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Mets first baseman Lucas Duda is one of the best hitters in baseball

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Duda is hitting new heights this year following a breakout campaign in 2014.

Mike Stobe/Getty Images

Lucas Duda, perennially understated and underestimated, is having a fantastic season. It’s always been criminally easy to overlook Duda, and this year is no different, given the tumult of the Mets’ still-young 2015 season. But it is high time that attention be paid to Duda and that he receives his due for what he has become: one of the 20 or so best hitters in Major League Baseball.

Let that sink in if it hasn’t already. Lucas Duda, the player who many serious fans have dismissed as "unconfident" and "passive" or worse over the years, and the player who the Mets weren’t sold on as recently as the beginning of last season, has taken his place among baseball’s very best.

He had his breakout season last year, of course, when he hit 30 home runs and finished with a 132 wRC+, but he’s even better now. In 195 plate appearances, Duda is hitting .305/.400/.539—great in any era and tremendous in this one—and he has a 165 wRC+. In a recent article about Wilmer Flores, I cited Duda as an example of the type of low-average, on-base, plus-power type of hitter that Flores should seek to emulate. Well, so far, anyway, that’s out the window, because Duda has apparently become a guy who also hits for average.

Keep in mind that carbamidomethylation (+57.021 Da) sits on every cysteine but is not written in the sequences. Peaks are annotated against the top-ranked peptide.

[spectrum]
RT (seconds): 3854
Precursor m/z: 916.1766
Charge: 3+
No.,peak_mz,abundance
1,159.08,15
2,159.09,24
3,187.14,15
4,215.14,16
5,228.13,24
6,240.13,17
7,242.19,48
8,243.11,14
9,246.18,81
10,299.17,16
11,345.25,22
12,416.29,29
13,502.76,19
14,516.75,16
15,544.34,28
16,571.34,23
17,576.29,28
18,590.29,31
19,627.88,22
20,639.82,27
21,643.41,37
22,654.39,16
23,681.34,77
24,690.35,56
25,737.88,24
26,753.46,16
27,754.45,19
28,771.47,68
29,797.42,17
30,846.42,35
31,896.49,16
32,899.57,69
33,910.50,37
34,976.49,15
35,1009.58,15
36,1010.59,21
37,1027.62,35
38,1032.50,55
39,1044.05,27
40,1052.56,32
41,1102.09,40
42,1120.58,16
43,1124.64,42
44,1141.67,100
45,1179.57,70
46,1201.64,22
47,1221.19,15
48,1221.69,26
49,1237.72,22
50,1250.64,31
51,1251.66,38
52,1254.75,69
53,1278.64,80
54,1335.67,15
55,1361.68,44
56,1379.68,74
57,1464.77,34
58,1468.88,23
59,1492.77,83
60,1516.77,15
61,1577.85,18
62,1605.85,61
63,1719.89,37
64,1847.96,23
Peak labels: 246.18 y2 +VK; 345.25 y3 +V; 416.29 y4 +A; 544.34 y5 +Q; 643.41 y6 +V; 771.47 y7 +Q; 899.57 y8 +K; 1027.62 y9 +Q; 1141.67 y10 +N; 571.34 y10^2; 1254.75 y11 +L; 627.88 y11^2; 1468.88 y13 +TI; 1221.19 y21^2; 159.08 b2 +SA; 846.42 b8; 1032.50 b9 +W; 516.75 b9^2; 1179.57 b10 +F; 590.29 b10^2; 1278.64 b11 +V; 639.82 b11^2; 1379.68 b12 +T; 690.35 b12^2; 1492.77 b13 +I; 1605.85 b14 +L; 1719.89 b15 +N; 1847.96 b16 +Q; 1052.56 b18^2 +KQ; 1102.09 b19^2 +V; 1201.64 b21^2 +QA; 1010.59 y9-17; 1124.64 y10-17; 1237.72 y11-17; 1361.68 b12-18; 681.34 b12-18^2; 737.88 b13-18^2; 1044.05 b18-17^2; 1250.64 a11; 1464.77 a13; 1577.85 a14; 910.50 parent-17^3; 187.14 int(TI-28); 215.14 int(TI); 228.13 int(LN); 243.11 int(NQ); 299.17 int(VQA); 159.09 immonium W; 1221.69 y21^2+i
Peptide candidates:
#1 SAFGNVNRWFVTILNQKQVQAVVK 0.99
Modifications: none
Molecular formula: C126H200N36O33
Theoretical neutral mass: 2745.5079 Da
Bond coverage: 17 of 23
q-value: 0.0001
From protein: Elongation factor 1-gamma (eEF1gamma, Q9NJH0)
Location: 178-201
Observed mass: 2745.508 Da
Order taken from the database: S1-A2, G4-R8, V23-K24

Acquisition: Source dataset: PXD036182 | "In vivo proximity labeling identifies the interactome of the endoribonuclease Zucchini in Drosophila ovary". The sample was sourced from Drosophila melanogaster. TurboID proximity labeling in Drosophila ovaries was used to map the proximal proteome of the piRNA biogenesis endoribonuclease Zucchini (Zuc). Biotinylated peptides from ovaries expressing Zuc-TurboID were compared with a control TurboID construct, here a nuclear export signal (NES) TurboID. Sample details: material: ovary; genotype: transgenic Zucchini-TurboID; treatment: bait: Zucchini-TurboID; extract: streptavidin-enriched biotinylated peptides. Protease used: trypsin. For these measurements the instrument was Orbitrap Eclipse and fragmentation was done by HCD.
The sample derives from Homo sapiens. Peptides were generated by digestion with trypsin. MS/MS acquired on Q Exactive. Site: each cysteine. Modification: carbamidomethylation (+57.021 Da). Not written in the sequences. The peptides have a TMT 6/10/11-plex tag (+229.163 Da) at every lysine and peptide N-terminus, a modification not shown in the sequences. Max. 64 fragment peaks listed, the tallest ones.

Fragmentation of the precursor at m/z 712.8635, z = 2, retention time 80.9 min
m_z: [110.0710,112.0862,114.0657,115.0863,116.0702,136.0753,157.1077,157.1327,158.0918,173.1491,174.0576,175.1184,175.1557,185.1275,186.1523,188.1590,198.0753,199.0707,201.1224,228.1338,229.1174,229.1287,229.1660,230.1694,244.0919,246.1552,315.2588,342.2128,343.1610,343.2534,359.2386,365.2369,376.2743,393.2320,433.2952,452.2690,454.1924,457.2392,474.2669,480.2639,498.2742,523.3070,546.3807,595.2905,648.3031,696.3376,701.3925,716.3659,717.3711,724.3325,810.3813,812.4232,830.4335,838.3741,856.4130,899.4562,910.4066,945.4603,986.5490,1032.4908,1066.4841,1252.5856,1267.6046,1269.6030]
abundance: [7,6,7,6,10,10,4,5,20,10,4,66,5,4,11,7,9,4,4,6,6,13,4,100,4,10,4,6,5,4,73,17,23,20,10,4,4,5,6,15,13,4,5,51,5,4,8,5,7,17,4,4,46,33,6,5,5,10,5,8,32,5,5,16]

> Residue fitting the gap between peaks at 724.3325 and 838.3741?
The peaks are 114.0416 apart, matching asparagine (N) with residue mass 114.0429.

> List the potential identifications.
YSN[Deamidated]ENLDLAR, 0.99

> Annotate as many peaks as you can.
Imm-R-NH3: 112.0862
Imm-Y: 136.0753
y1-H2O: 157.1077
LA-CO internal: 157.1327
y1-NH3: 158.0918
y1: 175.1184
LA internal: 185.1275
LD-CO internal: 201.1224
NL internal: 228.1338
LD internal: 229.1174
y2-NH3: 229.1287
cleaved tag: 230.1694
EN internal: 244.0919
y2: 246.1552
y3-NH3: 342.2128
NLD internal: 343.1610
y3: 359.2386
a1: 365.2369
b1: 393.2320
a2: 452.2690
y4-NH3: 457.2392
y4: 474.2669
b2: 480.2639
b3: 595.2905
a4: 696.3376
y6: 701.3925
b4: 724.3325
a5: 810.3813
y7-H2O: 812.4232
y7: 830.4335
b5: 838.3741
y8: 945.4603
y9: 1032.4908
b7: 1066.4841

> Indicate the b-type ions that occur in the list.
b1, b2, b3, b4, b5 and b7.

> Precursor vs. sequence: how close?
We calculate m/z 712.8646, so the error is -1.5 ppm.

I imagine Lucas Duda would acknowledge his new-found success in that area with a simple, "It’s been nice." Indeed it has, Lucas.

It’s been nice because Duda hasn’t really changed anything in his fundamental game. His walk rate—10.8%—is customarily strong and is only a half-percentage point off his career mark. Strikeouts continue to be part of his game, but they’ve been less frequent so far this year (21.5%) than his career average (23.1%).

Granted, Duda’s BABIP is high at .364, which means he is probably means due for some regression in his average. That said, anyone who has watched Duda play so far knows he isn’t getting lucky with balls in play dropping in, per se; rather, he is simply crushing baseballs that no one can catch. To wit, Duda has already hit 15 doubles, which is tied for 8th-best in MLB so far, and over half his total of 27 last year.

Will Duda’s scorching success last all season? Maybe not. On the other hand, it really could. Duda is 29 years old, which places him square in the prime of his career. It is entirely possible that we are simply bearing witness to a very good hitter finding another, even better gear, because he’s just that good.

Two things seem clear so far about the Mets this year: They need to be better than they’ve been offensively, and they have an honest chance, given their strength in pitching and other teams’ general weakness, to hang around the wild card race throughout the season. Sadly, David Wright, the Mets’ best player for many years, can no longer be counted on to lift the team—at least not for the time being. In the meantime, it’s nice to know that Lucas Duda is perfectly capable of shouldering the load.